Lightsong and Blushweaver Watch the Priests in the Arena
I’m not sure why, honestly, but this discussion of Blushweaver trying to prove that God exists through the use of her breasts is one of my favorite in the book. Perhaps that’s because it exemplifies the way that she and Lightsong look at the word.
Anyway, as I’ve said before, I wasn’t intending this to be a book to parallel the state of the United States and the war in Iraq. It just kind of came out as it has, and I think the main reason is one of pulling a reversal upon myself. You see, Mistborn was a book about a bloody revolution instigated by the protagonists. We don’t see a lot of the death it caused, and fortunately much of the bloodshed was averted by a timely speech given by a certain young nobleman, but the fact remains that I wrote about overthrowing a government.
That seems to be a popular topic for novels. And anytime I notice that something is popular in the genre, I start wondering if I could write a book about the opposite. In this case, I began thinking of a book where the protagonists were trying to stop a war instead of start one. Where they wanted to stabilize the government instead of destabilize it. The opposite story of Mistborn, in some ways.
I had the name of the book, Warbreaker, long before I even knew who the Warbreaker would be or what the rest of the book would be about. I’m glad we were able to keep it, though my editor complained just a tad that he thought it didn’t indicate the right sense of epic fantasy for the book.
Siri Watches the Priests
I took a bit of a risk here, having a little scene where Siri admits that all of the troubles and problems in Hallandren excite her. I hope this doesn’t seem out of character; I think I foreshadowed well that she’d react this way. Back in Idris, she was always making trouble, partially (even though she wouldn’t admit it) because she found it exciting. I think that’s common for those who end up in trouble a lot of the time.
Here, what she feels is that same sense—only a more mature version. She’s excited by politics, by being in the middle of things, by having a chance to change the future of the city. I think this is a valuable attribute for one in her position, as long as it isn’t taken too far. By having Vivenna constantly frustrated by her situation and Siri thrilled by hers, I wanted to show a contrast and have the reader come to the same conclusion Siri does in this scene: that Vivenna wouldn’t have made a very good queen to the God King. She’d have made the expected queen, and would have done what everyone anticipated her doing. But she would have let herself be a martyr the entire time, which would have been a self-centered way of approaching her duty.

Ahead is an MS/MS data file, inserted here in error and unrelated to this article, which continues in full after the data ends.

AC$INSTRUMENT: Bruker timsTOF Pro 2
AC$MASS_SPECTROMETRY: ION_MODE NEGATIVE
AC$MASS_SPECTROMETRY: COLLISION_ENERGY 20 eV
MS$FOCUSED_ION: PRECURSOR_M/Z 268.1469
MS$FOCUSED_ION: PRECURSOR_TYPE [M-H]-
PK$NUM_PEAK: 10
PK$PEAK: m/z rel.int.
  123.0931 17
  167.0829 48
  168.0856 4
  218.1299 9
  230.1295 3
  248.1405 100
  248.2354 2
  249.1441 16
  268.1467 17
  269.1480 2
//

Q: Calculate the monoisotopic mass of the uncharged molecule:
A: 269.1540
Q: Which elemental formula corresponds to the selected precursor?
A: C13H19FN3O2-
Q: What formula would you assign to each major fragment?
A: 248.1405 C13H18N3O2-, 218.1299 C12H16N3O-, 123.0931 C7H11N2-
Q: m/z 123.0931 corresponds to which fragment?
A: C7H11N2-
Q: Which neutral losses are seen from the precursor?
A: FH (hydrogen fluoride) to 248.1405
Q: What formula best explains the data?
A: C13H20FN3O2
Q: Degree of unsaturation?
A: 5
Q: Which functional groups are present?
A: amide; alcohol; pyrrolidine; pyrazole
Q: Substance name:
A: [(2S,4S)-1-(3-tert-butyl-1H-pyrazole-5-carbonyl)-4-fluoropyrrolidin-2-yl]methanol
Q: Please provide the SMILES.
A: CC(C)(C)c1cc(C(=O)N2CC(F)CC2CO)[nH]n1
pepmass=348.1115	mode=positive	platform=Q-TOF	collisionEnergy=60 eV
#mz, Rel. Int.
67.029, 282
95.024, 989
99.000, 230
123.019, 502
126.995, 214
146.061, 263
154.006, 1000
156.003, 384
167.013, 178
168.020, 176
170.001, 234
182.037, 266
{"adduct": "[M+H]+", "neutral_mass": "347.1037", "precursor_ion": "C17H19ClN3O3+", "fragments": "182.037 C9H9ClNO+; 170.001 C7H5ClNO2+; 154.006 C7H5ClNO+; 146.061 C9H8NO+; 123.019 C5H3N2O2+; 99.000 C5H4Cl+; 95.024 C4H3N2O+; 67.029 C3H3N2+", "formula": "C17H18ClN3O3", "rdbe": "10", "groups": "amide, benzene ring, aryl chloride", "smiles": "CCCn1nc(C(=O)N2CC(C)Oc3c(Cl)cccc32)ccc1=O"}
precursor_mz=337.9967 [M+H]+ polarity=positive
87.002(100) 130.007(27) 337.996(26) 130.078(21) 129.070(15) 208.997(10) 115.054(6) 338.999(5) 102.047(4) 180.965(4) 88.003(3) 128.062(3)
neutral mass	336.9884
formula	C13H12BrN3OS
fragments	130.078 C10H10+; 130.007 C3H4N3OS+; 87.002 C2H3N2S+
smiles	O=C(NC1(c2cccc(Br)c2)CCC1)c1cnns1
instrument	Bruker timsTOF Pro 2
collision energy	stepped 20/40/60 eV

Siri Is Confronted by Blushweaver
This is one of those little scenes you put into a book that isn’t foreshadowing anything specific. I don’t mind if people home in on this confrontation and worry that Blushweaver will take action against Siri, but I don’t go there with the book. Blushweaver here is just jealous. She knows enough to recognize that in herself, however, and won’t let it push her much farther than her little warning here.
I like what this shows about Blushweaver’s character, and I like that it illustrates how she sees Lightsong. Yes, she’s in love with him. Quite deeply, in fact. She brought him into her plots and schemes here partially because she trusts him, and partially because she wanted to show off for him—and perhaps finally convince him to accept her as a lover.
What Bluefingers Knows
Siri meets with Bluefingers, who surprises her in the bath yet again. In this little exchange, Bluefingers is being very careful, as he doesn’t want to let on how much he knows. As well as Siri is learning to deal with court, she has nothing on Bluefingers, who has spent his entire life there—and who was trained by a Pahn Kahl steward before him. He has been planning his coup for a long time and was actually very frustrated when Vahr started his little rebellion—drawing eyes toward the Pahn Kahl. It was partially due to Bluefingers’s manipulations and information leaks to the Returned that Vahr was captured in the first place.
Here, he lets Siri think he doesn’t know that the God King is mute (he does know, and has known for most of his life) and that he is worried about the replacement of the Pahn Kahl servants. (That would be a setback, but not really the main problem.) What he wants most to do is drive a spike between Siri and the priests, and he’s succeeding gloriously. He almost leaped for joy when Siri offered her little “You get the God King and me out of the palace” offer. It makes his job a lot easier if/when he decides to assassinate the God King himself.